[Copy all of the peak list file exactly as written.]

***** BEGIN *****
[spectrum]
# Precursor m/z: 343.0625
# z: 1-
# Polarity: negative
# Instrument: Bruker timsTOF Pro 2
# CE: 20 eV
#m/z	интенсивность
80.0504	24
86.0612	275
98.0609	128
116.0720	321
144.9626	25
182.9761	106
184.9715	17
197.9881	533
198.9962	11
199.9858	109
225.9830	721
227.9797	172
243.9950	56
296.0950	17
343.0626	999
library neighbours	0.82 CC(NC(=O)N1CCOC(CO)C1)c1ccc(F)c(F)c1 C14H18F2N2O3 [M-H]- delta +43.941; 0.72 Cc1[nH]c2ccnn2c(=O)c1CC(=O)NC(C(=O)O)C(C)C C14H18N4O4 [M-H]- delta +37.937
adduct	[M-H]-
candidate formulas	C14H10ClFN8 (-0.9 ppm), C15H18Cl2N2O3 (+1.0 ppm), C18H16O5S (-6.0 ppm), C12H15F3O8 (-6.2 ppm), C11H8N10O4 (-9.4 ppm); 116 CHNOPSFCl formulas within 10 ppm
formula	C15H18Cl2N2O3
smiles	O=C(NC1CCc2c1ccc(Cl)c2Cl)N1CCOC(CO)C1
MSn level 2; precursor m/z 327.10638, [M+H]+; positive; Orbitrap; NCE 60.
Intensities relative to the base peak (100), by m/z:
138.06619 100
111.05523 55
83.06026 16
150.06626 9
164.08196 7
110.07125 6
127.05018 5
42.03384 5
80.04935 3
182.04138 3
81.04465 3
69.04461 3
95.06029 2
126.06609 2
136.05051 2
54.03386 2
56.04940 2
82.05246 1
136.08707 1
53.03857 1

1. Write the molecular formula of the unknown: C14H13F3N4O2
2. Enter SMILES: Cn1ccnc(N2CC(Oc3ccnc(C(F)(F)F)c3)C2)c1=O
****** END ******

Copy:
[spectrum]
# Precursor m/z: 343.0625
# z: 1-
# Polarity: negative
# Instrument: Bruker timsTOF Pro 2
# CE: 20 eV
#m/z	интенсивность
80.0504	24
86.0612	275
98.0609	128
116.0720	321
144.9626	25
182.9761	106
184.9715	17
197.9881	533
198.9962	11
199.9858	109
225.9830	721
227.9797	172
243.9950	56
296.0950	17
343.0626	999
library neighbours	0.82 CC(NC(=O)N1CCOC(CO)C1)c1ccc(F)c(F)c1 C14H18F2N2O3 [M-H]- delta +43.941; 0.72 Cc1[nH]c2ccnn2c(=O)c1CC(=O)NC(C(=O)O)C(C)C C14H18N4O4 [M-H]- delta +37.937
adduct	[M-H]-
candidate formulas	C14H10ClFN8 (-0.9 ppm), C15H18Cl2N2O3 (+1.0 ppm), C18H16O5S (-6.0 ppm), C12H15F3O8 (-6.2 ppm), C11H8N10O4 (-9.4 ppm); 116 CHNOPSFCl formulas within 10 ppm
formula	C15H18Cl2N2O3
smiles	O=C(NC1CCc2c1ccc(Cl)c2Cl)N1CCOC(CO)C1
MSn level 2; precursor m/z 327.10638, [M+H]+; positive; Orbitrap; NCE 60.
Intensities relative to the base peak (100), by m/z:
138.06619 100
111.05523 55
83.06026 16
150.06626 9
164.08196 7
110.07125 6
127.05018 5
42.03384 5
80.04935 3
182.04138 3
81.04465 3
69.04461 3
95.06029 2
126.06609 2
136.05051 2
54.03386 2
56.04940 2
82.05246 1
136.08707 1
53.03857 1

1. Write the molecular formula of the unknown: C14H13F3N4O2
2. Enter SMILES: Cn1ccnc(N2CC(Oc3ccnc(C(F)(F)F)c3)C2)c1=O